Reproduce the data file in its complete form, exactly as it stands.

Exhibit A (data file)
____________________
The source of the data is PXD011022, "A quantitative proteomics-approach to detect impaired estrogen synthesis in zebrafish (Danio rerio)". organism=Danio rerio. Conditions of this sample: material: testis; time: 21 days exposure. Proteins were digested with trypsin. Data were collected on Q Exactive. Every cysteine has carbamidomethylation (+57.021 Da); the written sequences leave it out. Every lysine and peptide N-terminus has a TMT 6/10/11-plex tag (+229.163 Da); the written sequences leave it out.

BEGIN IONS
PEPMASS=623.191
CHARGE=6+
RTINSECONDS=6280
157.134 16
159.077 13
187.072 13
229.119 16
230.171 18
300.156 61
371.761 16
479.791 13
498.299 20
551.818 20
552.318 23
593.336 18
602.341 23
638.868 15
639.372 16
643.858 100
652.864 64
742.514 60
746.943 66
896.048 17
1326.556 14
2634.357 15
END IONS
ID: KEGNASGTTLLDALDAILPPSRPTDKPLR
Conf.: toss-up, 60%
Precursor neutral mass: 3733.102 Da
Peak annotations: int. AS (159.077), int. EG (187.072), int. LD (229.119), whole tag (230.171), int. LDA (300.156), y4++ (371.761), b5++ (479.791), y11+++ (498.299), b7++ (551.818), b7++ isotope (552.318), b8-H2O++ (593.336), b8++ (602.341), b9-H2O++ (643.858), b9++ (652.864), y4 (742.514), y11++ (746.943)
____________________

The source of the data is PXD011022, "A quantitative proteomics-approach to detect impaired estrogen synthesis in zebrafish (Danio rerio)". organism=Danio rerio. Conditions of this sample: material: testis; time: 21 days exposure. Proteins were digested with trypsin. Data were collected on Q Exactive. Every cysteine has carbamidomethylation (+57.021 Da); the written sequences leave it out. Every lysine and peptide N-terminus has a TMT 6/10/11-plex tag (+229.163 Da); the written sequences leave it out.

BEGIN IONS
PEPMASS=623.191
CHARGE=6+
RTINSECONDS=6280
157.134 16
159.077 13
187.072 13
229.119 16
230.171 18
300.156 61
371.761 16
479.791 13
498.299 20
551.818 20
552.318 23
593.336 18
602.341 23
638.868 15
639.372 16
643.858 100
652.864 64
742.514 60
746.943 66
896.048 17
1326.556 14
2634.357 15
END IONS
ID: KEGNASGTTLLDALDAILPPSRPTDKPLR
Conf.: toss-up, 60%
Precursor neutral mass: 3733.102 Da
Peak annotations: int. AS (159.077), int. EG (187.072), int. LD (229.119), whole tag (230.171), int. LDA (300.156), y4++ (371.761), b5++ (479.791), y11+++ (498.299), b7++ (551.818), b7++ isotope (552.318), b8-H2O++ (593.336), b8++ (602.341), b9-H2O++ (643.858), b9++ (652.864), y4 (742.514), y11++ (746.943)